Across the Bay at Stanford, Rhiju Das' lab is working to solve a problem that could actually accelerate virus mutation: the need to keep the Pfizer and Moderna vaccines at extremely cold temperatures while transporting them around the world.

man in a surgical mask opens a freezer with frost lining the inside.
Labs, hospitals, airlines and shipping carriers are installing special freezers to store the Pfizer and Moderna coronavirus vaccines at sub-Arctic temperatures.

"When they're put into a syringe and they're ready to get injected into you, they start losing their potency, on the time scale of like hours or days," Das said.

With airlines, shipping carriers and hospitals installing special freezers and ordering mountains of dry ice to create a sub-Arctic "cold chain" for the vaccines to travel on, Das worries that some parts of the world far away from major airports or shipping hubs could be left waiting.

"If you're living in rural California for example, there's going to be a long delay before these vaccines can get to you, because of all the delays of shipping things under ultra-cold temperatures," he said.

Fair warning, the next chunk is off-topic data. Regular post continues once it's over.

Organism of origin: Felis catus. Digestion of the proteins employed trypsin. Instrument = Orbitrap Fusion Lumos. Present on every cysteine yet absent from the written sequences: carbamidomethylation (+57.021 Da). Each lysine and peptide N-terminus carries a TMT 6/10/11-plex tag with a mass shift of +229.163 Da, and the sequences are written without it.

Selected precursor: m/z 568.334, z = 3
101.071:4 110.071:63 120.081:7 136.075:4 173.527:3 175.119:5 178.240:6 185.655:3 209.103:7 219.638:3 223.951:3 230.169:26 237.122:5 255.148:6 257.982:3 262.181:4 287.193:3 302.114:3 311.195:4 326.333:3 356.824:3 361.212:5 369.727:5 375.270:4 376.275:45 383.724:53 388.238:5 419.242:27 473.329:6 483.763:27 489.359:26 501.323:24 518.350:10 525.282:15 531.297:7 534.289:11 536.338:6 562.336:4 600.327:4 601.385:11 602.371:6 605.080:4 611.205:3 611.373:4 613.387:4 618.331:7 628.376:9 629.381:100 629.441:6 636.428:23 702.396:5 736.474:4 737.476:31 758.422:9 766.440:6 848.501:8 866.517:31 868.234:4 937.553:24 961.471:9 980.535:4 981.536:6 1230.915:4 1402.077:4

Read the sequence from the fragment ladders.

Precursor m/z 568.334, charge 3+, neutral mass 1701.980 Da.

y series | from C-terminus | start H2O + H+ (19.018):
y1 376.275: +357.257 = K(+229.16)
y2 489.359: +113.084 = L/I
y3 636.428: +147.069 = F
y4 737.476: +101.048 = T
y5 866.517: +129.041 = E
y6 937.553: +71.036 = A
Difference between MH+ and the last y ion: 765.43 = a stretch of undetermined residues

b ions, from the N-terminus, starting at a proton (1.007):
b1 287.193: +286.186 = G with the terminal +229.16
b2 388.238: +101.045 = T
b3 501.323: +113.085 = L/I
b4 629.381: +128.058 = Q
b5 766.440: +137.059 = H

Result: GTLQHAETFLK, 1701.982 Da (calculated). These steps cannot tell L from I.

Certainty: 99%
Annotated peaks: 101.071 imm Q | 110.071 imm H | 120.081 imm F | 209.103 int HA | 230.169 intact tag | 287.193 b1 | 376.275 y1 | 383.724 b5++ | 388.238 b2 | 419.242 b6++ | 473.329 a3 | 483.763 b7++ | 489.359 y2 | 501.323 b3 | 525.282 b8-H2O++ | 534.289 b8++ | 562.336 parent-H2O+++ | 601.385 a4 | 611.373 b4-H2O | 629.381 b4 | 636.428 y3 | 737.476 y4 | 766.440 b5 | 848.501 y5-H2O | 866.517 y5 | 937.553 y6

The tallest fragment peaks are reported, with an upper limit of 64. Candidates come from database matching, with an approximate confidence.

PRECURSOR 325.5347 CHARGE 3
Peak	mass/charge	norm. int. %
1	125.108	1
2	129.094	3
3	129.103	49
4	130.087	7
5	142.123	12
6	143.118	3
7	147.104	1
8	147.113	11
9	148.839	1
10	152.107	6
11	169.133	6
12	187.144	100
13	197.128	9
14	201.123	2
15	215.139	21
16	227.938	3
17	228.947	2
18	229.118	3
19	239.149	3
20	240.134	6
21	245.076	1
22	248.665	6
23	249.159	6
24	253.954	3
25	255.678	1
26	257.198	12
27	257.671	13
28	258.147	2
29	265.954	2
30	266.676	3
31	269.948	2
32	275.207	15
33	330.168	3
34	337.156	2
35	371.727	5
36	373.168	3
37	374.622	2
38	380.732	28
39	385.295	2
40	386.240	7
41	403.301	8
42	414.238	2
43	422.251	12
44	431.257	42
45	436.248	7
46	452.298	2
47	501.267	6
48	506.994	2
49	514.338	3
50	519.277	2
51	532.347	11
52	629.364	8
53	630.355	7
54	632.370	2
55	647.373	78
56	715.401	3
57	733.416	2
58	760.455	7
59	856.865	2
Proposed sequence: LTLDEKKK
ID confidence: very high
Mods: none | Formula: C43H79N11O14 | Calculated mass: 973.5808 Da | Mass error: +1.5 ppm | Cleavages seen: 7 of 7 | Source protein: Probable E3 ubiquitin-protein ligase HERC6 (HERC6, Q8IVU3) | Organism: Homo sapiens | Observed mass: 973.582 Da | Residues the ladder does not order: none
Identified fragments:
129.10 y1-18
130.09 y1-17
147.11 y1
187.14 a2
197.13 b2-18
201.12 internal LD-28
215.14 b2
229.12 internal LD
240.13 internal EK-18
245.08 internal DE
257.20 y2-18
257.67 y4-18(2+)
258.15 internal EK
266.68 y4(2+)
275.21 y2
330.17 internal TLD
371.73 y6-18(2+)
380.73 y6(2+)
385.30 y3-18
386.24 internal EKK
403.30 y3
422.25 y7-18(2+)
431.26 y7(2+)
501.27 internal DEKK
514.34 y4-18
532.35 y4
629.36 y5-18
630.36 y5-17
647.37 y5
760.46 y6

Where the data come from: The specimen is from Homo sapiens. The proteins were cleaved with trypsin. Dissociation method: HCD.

The concern, Das added, is that if only half of a population is vaccinated, natural selection will begin to favor random mutations that help the virus "escape" the vaccine. Like an enemy army announcing its presence before it attacks, vaccinating the population too slowly could "warn" the virus to begin evolving faster.

"Because the vaccination rollout might take several months, even a year, there's a worry that during that time, the virus will actually start to evolve faster in response to the vaccine, and then create a strain that will go back and attack even those of us who have been vaccinated," he said.

Other Vaccines Are in the Works

In his lab, Das is working on ways to "fold" the strands of synthetic RNA that make up the Pfizer and Moderna vaccines, making them slower to break down at room temperature.

"If we could ship them in pre-filled syringes without being frozen, then they could go out basically to everyone in the world on the time scale of a few weeks, in the same way that we can get flu shots shipped out to everybody in the world," Das said.

But at the same time as Das and others work to make these new mRNA vaccines more stable outside the freezer, other companies are working on vaccines that won't require refrigeration at all. One such company is Vaxart, based in South San Francisco, which is currently in Phase 1 human trials for a COVID-19 vaccine that's taken as a pill.

"It's just simpler to hand out a tablet than it is to give an injection," said Vaxart chief science officer Sean Tucker. "You don't have to have qualified medical people, it can be shipped at room temperature."

Worker with gloved hands holds a bottle of pills labeled "Vaxart"
Courtesy of Vaxart